Only a law can ensure Ireland acts on climate change
6 Nov 2006
Friends of the Earth wants Dáil to legislate as UN climate talks begin
As UN talks on tackling climate change get underway today in Nairobi, Kenya, Friends of the Earth is calling for leglislation to ensure Ireland does its fair share to reduce greenhouse gas emissions. The environmental pressure group wants the Oireachtas to pass a Climate Security Act mandating 3% year-on-year cuts in emissions and establishing an independent body to monitor progress.
Friends of the Earth Director, Oisin Coghlan, said:
"The science is clear, we need to cut emissions by at least two-thirds by 2050. The economics is clear, the sooner we act the cheaper it will be. What we need now is the politics. The only sensible way to make the shift we need is in a planned, step-by-step way. Long-term targets on their own don't work. Our failure to keep our Kyoto commitment shows that. All-party support for a Climate Security Act which makes 3% annual reductions the law is the best way forward."
In Britain, the Convservatives and Liberal Democrats are now supporting calls for such a law and Tony Blair's Government is indicating that a climate change bill will be included next week in the Queen's Speech which outlines the legislative plans for the next session of parliament.
The UN climate talks beginning today are the start of a process to agree what countries will have to do after the current Kyoto agreement runs out in 2012. All the parties to the Protocol agree that the emissions cuts agreed at Kyoto are just a first step and that more instense action will be needed if the world is to avoid danagerous levels of climate change. The fact that the talks are in Kenya will also put the international spotlight on the fact that Africa, already the poorest continent, will the hardest hit by climate change. Scientists are forecasting that more frequent droughts and falling crop yields will make it even harder for Africa to feed itself the more severe climate change becomes.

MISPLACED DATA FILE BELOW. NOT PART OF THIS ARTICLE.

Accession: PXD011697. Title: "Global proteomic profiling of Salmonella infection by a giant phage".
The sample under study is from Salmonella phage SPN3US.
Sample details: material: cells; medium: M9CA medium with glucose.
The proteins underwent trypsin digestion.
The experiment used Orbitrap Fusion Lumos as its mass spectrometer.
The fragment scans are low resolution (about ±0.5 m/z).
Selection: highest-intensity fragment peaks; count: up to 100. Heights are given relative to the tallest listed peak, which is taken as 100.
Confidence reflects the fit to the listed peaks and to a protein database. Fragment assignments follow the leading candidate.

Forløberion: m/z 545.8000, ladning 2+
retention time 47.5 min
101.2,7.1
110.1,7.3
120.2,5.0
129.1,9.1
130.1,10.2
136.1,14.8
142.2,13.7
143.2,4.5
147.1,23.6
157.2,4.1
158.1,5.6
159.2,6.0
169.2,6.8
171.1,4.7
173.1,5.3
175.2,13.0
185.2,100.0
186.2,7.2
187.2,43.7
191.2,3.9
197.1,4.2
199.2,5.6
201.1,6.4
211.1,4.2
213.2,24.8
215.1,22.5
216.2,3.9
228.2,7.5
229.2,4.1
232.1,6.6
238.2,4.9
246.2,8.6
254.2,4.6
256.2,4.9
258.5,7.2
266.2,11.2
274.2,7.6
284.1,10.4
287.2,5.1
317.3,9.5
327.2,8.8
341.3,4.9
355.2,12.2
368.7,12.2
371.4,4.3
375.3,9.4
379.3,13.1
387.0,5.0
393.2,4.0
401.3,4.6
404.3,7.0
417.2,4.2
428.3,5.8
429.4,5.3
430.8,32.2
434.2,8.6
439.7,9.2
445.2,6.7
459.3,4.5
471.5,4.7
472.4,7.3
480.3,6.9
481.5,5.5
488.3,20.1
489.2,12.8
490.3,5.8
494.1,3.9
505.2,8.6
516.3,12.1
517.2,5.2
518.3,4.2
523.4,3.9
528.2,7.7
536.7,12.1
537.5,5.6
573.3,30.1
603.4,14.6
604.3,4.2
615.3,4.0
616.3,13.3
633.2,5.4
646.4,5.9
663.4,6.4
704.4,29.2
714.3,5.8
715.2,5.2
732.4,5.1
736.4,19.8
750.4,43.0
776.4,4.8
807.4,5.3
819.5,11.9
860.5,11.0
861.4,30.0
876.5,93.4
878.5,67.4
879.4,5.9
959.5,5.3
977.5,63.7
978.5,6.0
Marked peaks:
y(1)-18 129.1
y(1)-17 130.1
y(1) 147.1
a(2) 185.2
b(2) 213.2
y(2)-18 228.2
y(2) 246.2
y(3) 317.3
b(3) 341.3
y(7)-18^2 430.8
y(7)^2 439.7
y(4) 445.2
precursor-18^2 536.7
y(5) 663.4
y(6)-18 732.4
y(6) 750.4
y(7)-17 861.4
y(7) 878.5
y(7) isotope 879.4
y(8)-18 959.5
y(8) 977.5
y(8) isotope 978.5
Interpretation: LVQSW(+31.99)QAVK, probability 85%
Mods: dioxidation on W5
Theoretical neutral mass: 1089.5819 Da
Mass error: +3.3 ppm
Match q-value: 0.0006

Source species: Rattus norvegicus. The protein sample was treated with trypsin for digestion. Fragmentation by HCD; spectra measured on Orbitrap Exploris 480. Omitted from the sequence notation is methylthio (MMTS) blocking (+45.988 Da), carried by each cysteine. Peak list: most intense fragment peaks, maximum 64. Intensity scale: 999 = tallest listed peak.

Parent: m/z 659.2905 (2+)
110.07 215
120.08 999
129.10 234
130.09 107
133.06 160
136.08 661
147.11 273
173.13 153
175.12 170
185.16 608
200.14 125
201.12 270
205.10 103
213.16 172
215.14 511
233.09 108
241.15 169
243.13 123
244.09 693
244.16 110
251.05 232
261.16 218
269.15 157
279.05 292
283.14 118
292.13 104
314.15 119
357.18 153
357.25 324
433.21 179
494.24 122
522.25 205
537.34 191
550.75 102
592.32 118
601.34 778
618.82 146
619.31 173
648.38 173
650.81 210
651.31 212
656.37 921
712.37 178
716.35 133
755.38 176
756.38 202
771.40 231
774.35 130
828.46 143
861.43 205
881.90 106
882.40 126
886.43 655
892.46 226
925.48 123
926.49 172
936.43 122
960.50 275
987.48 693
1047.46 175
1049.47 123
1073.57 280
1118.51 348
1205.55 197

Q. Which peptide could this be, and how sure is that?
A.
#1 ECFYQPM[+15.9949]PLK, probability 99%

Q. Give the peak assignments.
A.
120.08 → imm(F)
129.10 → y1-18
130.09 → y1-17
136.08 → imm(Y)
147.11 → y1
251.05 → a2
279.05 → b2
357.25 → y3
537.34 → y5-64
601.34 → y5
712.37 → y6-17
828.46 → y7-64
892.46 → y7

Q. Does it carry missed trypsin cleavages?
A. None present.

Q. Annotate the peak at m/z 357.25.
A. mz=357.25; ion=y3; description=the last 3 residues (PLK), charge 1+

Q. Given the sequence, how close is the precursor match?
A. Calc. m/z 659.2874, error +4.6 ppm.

"Ireland sees itself at the forefront of the fight against poverty in Africa, with plans to spend €1.5 billion a year on overseas aid by 2012. But we're also the fifth most climate-polluting country in world per person and we're overshooting our Kyoto commitment by 100%. If we're serious about supporting Africa's development we have to cut our climate pollution as quickly as we raise our aid-spending," Mr Coghlan continued.
"The Government is promising a new National Climate Change Strategy before the end of the year. After a decade of failing to curb rising emissions my fear is the Government will continue to tinker at the edge of the problem, content to use taxpayer's money to buy their way out of Ireland's Kyoto commitment. But we can't buy our way out of our moral responsibility or our sense of solidarity with the poor of the world. What we need is to put our economy and society on the path to achieving not just our Kyoto target but the much greater cuts that will be needed for Ireland to do its fair share to prevent climate chaos. The Climate Security Act Friends of the Earth is calling for would do just that," Mr Coghlan concluded.
The Climate Security Act is the part of a "12-Step Programme to Cure Ireland's Carbon Addiction" devised by Friends of the Earth and elaborated in its submisison to the Government on what should be in the new National Climate Change Strategy for Ireland.